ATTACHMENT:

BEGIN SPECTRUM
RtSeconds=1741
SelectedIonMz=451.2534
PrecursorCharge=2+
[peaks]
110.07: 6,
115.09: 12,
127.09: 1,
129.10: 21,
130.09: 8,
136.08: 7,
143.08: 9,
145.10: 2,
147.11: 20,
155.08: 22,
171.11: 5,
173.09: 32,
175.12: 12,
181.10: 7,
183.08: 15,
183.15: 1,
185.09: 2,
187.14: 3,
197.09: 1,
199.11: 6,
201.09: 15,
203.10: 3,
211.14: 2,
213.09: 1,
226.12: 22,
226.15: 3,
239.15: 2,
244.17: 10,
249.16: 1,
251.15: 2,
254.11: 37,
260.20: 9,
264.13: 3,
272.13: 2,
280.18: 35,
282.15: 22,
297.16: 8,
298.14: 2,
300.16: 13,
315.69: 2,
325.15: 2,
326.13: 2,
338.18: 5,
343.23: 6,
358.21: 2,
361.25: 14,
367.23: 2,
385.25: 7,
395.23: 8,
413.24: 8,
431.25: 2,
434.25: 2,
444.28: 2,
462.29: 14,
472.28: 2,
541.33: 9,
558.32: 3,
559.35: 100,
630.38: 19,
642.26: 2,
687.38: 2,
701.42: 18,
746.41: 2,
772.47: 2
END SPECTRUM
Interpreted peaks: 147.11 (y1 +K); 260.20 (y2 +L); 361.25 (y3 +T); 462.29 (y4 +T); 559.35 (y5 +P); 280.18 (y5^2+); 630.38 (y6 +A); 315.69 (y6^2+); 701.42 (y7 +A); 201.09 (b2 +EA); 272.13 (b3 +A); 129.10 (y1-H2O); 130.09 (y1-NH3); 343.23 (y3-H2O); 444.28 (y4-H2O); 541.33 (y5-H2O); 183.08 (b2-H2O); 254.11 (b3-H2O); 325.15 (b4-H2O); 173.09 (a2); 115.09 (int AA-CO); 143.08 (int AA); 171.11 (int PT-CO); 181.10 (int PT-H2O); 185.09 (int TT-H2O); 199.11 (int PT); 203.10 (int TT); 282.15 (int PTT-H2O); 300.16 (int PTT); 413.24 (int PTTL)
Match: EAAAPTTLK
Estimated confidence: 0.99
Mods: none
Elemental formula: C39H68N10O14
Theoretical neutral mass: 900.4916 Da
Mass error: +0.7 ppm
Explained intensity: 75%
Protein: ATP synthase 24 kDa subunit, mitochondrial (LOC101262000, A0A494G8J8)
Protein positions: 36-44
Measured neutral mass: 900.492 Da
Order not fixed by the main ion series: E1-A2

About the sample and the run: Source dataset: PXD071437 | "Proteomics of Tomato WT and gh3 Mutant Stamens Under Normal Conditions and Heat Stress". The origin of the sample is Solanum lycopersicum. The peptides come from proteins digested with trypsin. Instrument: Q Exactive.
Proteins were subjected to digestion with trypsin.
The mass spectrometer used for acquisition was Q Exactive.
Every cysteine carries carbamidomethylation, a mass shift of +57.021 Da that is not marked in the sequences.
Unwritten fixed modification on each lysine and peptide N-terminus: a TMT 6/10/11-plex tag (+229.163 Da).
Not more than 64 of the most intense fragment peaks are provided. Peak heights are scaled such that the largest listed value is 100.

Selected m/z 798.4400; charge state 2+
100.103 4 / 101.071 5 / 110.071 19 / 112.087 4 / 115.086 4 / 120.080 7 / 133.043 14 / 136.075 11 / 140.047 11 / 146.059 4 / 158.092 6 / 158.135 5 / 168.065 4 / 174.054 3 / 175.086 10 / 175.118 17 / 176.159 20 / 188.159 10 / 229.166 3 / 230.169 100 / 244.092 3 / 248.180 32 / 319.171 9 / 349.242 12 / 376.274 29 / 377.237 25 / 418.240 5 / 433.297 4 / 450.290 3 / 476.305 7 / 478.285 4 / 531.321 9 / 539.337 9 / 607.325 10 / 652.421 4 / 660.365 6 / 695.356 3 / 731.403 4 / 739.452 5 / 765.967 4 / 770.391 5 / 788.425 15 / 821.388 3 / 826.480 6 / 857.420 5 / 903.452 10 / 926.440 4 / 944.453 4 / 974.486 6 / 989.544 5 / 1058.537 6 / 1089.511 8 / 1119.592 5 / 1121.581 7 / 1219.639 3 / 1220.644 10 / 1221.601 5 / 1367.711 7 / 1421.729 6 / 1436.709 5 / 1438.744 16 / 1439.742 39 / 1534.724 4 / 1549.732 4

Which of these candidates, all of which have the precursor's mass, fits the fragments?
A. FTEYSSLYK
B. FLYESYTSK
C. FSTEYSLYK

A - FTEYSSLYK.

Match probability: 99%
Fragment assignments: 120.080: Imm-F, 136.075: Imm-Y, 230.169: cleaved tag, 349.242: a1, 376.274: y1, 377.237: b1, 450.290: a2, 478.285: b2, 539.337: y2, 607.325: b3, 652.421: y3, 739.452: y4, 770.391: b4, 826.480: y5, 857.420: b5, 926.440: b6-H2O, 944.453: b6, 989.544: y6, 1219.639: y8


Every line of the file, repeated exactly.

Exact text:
BEGIN SPECTRUM
RtSeconds=1741
SelectedIonMz=451.2534
PrecursorCharge=2+
[peaks]
110.07: 6,
115.09: 12,
127.09: 1,
129.10: 21,
130.09: 8,
136.08: 7,
143.08: 9,
145.10: 2,
147.11: 20,
155.08: 22,
171.11: 5,
173.09: 32,
175.12: 12,
181.10: 7,
183.08: 15,
183.15: 1,
185.09: 2,
187.14: 3,
197.09: 1,
199.11: 6,
201.09: 15,
203.10: 3,
211.14: 2,
213.09: 1,
226.12: 22,
226.15: 3,
239.15: 2,
244.17: 10,
249.16: 1,
251.15: 2,
254.11: 37,
260.20: 9,
264.13: 3,
272.13: 2,
280.18: 35,
282.15: 22,
297.16: 8,
298.14: 2,
300.16: 13,
315.69: 2,
325.15: 2,
326.13: 2,
338.18: 5,
343.23: 6,
358.21: 2,
361.25: 14,
367.23: 2,
385.25: 7,
395.23: 8,
413.24: 8,
431.25: 2,
434.25: 2,
444.28: 2,
462.29: 14,
472.28: 2,
541.33: 9,
558.32: 3,
559.35: 100,
630.38: 19,
642.26: 2,
687.38: 2,
701.42: 18,
746.41: 2,
772.47: 2
END SPECTRUM
Interpreted peaks: 147.11 (y1 +K); 260.20 (y2 +L); 361.25 (y3 +T); 462.29 (y4 +T); 559.35 (y5 +P); 280.18 (y5^2+); 630.38 (y6 +A); 315.69 (y6^2+); 701.42 (y7 +A); 201.09 (b2 +EA); 272.13 (b3 +A); 129.10 (y1-H2O); 130.09 (y1-NH3); 343.23 (y3-H2O); 444.28 (y4-H2O); 541.33 (y5-H2O); 183.08 (b2-H2O); 254.11 (b3-H2O); 325.15 (b4-H2O); 173.09 (a2); 115.09 (int AA-CO); 143.08 (int AA); 171.11 (int PT-CO); 181.10 (int PT-H2O); 185.09 (int TT-H2O); 199.11 (int PT); 203.10 (int TT); 282.15 (int PTT-H2O); 300.16 (int PTT); 413.24 (int PTTL)
Match: EAAAPTTLK
Estimated confidence: 0.99
Mods: none
Elemental formula: C39H68N10O14
Theoretical neutral mass: 900.4916 Da
Mass error: +0.7 ppm
Explained intensity: 75%
Protein: ATP synthase 24 kDa subunit, mitochondrial (LOC101262000, A0A494G8J8)
Protein positions: 36-44
Measured neutral mass: 900.492 Da
Order not fixed by the main ion series: E1-A2

About the sample and the run: Source dataset: PXD071437 | "Proteomics of Tomato WT and gh3 Mutant Stamens Under Normal Conditions and Heat Stress". The origin of the sample is Solanum lycopersicum. The peptides come from proteins digested with trypsin. Instrument: Q Exactive.
Proteins were subjected to digestion with trypsin.
The mass spectrometer used for acquisition was Q Exactive.
Every cysteine carries carbamidomethylation, a mass shift of +57.021 Da that is not marked in the sequences.
Unwritten fixed modification on each lysine and peptide N-terminus: a TMT 6/10/11-plex tag (+229.163 Da).
Not more than 64 of the most intense fragment peaks are provided. Peak heights are scaled such that the largest listed value is 100.

Selected m/z 798.4400; charge state 2+
100.103 4 / 101.071 5 / 110.071 19 / 112.087 4 / 115.086 4 / 120.080 7 / 133.043 14 / 136.075 11 / 140.047 11 / 146.059 4 / 158.092 6 / 158.135 5 / 168.065 4 / 174.054 3 / 175.086 10 / 175.118 17 / 176.159 20 / 188.159 10 / 229.166 3 / 230.169 100 / 244.092 3 / 248.180 32 / 319.171 9 / 349.242 12 / 376.274 29 / 377.237 25 / 418.240 5 / 433.297 4 / 450.290 3 / 476.305 7 / 478.285 4 / 531.321 9 / 539.337 9 / 607.325 10 / 652.421 4 / 660.365 6 / 695.356 3 / 731.403 4 / 739.452 5 / 765.967 4 / 770.391 5 / 788.425 15 / 821.388 3 / 826.480 6 / 857.420 5 / 903.452 10 / 926.440 4 / 944.453 4 / 974.486 6 / 989.544 5 / 1058.537 6 / 1089.511 8 / 1119.592 5 / 1121.581 7 / 1219.639 3 / 1220.644 10 / 1221.601 5 / 1367.711 7 / 1421.729 6 / 1436.709 5 / 1438.744 16 / 1439.742 39 / 1534.724 4 / 1549.732 4

Which of these candidates, all of which have the precursor's mass, fits the fragments?
A. FTEYSSLYK
B. FLYESYTSK
C. FSTEYSLYK

A - FTEYSSLYK.

Match probability: 99%
Fragment assignments: 120.080: Imm-F, 136.075: Imm-Y, 230.169: cleaved tag, 349.242: a1, 376.274: y1, 377.237: b1, 450.290: a2, 478.285: b2, 539.337: y2, 607.325: b3, 652.421: y3, 739.452: y4, 770.391: b4, 826.480: y5, 857.420: b5, 926.440: b6-H2O, 944.453: b6, 989.544: y6, 1219.639: y8